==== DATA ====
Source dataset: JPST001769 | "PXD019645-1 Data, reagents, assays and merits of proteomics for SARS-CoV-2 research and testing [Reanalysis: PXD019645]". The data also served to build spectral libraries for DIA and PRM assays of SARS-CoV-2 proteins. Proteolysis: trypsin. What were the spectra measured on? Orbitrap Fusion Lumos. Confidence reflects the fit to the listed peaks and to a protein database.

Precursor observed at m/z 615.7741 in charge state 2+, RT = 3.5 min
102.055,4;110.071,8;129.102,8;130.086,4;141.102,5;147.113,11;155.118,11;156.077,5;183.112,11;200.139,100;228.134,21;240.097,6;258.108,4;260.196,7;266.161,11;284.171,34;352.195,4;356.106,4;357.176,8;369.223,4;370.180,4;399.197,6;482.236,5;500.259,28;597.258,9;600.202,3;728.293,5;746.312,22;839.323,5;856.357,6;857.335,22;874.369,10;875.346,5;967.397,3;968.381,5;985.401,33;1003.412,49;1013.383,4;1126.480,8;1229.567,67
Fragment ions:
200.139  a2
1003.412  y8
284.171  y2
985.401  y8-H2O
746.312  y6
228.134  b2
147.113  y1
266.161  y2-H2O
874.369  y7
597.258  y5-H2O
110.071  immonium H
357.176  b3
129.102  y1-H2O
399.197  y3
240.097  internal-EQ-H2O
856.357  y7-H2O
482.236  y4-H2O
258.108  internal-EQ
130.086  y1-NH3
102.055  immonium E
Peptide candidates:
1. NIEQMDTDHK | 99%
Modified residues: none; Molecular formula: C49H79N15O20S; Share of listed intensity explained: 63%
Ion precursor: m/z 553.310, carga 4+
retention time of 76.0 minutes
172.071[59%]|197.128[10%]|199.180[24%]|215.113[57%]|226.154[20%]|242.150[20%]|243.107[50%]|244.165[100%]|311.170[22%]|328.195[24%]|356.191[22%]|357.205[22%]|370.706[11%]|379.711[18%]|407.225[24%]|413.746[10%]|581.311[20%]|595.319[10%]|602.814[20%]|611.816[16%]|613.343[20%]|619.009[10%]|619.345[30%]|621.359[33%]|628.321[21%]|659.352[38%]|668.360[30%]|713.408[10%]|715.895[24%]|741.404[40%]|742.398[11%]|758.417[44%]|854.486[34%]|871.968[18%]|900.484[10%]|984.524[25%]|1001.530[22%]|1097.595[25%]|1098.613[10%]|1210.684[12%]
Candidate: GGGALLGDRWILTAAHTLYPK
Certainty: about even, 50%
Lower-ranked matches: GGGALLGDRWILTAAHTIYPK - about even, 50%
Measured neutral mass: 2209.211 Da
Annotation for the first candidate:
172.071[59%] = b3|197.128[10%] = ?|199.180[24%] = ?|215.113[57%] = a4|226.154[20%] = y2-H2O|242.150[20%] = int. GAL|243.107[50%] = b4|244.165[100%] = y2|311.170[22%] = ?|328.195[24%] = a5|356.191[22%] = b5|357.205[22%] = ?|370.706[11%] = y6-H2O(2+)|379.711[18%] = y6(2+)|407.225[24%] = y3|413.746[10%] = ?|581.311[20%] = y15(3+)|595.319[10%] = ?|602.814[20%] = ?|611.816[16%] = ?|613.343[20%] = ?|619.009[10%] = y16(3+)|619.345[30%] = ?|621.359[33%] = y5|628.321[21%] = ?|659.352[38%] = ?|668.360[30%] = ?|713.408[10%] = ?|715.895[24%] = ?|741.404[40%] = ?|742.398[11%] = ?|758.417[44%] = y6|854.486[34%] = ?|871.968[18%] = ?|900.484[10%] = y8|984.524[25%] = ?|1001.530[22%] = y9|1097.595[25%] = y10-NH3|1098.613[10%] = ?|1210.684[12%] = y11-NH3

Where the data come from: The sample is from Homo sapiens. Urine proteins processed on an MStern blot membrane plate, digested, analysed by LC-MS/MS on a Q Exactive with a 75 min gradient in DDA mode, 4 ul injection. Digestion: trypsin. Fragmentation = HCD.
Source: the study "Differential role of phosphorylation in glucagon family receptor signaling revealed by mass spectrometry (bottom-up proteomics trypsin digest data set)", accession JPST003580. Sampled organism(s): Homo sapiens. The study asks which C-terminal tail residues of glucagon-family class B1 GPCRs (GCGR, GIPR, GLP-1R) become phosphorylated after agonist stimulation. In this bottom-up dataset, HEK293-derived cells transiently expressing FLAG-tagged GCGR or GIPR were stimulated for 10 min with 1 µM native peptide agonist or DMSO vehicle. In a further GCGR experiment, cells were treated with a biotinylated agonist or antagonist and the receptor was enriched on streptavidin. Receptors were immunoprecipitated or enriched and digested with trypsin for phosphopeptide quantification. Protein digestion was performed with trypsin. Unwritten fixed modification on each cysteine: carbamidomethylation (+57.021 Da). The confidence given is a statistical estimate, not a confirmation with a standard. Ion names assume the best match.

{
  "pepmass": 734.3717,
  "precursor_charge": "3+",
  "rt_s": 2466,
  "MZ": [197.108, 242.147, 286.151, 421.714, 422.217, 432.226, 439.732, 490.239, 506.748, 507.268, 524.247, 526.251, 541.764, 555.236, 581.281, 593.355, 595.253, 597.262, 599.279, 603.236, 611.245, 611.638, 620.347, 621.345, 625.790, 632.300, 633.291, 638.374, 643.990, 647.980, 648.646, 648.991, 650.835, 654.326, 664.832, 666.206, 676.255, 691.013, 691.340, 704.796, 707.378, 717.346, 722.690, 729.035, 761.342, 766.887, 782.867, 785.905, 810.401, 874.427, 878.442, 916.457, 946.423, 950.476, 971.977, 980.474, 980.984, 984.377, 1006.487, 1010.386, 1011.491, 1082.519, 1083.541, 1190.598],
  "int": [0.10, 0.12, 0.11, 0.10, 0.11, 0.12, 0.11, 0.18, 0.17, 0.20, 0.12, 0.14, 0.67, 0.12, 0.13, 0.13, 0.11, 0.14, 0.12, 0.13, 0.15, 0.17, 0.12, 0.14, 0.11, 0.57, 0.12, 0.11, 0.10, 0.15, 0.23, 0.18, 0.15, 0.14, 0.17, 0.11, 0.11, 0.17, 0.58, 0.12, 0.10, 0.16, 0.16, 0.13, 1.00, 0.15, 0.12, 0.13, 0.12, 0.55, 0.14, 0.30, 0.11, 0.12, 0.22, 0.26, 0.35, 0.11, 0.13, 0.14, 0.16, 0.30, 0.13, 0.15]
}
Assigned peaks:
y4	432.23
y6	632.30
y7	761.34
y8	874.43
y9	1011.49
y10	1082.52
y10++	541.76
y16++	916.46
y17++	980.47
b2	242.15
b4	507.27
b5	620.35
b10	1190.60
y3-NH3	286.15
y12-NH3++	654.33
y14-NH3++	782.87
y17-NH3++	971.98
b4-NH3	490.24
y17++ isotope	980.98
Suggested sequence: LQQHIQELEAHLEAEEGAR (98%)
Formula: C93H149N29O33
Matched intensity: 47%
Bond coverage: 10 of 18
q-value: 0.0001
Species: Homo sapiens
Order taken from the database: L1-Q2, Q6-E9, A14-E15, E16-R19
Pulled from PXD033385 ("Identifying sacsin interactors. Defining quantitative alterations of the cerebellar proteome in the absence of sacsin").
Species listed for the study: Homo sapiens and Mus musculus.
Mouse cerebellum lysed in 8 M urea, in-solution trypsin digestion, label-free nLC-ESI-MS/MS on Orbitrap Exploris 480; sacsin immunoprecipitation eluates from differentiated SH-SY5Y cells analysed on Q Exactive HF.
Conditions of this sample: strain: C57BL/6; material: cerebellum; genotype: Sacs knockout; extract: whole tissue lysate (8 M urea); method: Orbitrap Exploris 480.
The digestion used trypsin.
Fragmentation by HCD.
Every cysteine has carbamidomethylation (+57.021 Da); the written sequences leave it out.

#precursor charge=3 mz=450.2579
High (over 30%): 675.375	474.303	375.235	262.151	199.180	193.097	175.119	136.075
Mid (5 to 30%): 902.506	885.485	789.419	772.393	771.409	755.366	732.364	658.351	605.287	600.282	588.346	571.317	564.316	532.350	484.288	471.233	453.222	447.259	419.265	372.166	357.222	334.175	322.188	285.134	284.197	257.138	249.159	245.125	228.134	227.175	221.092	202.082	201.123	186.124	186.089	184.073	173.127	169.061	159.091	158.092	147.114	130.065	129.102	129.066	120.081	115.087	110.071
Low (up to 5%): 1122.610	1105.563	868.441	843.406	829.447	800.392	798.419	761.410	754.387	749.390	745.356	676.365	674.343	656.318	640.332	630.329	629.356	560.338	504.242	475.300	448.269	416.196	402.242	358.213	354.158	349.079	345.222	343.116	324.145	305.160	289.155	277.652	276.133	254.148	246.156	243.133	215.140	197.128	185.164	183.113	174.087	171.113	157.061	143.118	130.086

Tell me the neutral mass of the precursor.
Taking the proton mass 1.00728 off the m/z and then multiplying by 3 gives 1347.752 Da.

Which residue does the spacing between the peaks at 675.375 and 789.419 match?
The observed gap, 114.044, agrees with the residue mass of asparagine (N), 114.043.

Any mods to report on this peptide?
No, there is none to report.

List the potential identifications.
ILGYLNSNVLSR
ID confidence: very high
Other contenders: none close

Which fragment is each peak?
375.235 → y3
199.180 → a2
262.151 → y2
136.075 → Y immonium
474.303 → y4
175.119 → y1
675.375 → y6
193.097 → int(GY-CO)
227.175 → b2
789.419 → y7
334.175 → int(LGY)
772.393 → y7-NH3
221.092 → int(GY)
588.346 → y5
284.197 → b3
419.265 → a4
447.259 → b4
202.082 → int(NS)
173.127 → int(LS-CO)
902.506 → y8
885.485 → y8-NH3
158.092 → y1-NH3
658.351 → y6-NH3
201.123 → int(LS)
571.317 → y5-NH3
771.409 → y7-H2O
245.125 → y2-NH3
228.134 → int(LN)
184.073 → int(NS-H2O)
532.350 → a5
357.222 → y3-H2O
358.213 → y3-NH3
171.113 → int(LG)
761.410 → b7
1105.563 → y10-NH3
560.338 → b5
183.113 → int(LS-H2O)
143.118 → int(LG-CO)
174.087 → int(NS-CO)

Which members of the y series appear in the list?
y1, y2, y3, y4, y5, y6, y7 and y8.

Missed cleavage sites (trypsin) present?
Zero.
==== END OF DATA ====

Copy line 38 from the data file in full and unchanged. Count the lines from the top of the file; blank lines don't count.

Source: the study "Differential role of phosphorylation in glucagon family receptor signaling revealed by mass spectrometry (bottom-up proteomics trypsin digest data set)", accession JPST003580. Sampled organism(s): Homo sapiens. The study asks which C-terminal tail residues of glucagon-family class B1 GPCRs (GCGR, GIPR, GLP-1R) become phosphorylated after agonist stimulation. In this bottom-up dataset, HEK293-derived cells transiently expressing FLAG-tagged GCGR or GIPR were stimulated for 10 min with 1 µM native peptide agonist or DMSO vehicle. In a further GCGR experiment, cells were treated with a biotinylated agonist or antagonist and the receptor was enriched on streptavidin. Receptors were immunoprecipitated or enriched and digested with trypsin for phosphopeptide quantification. Protein digestion was performed with trypsin. Unwritten fixed modification on each cysteine: carbamidomethylation (+57.021 Da). The confidence given is a statistical estimate, not a confirmation with a standard. Ion names assume the best match.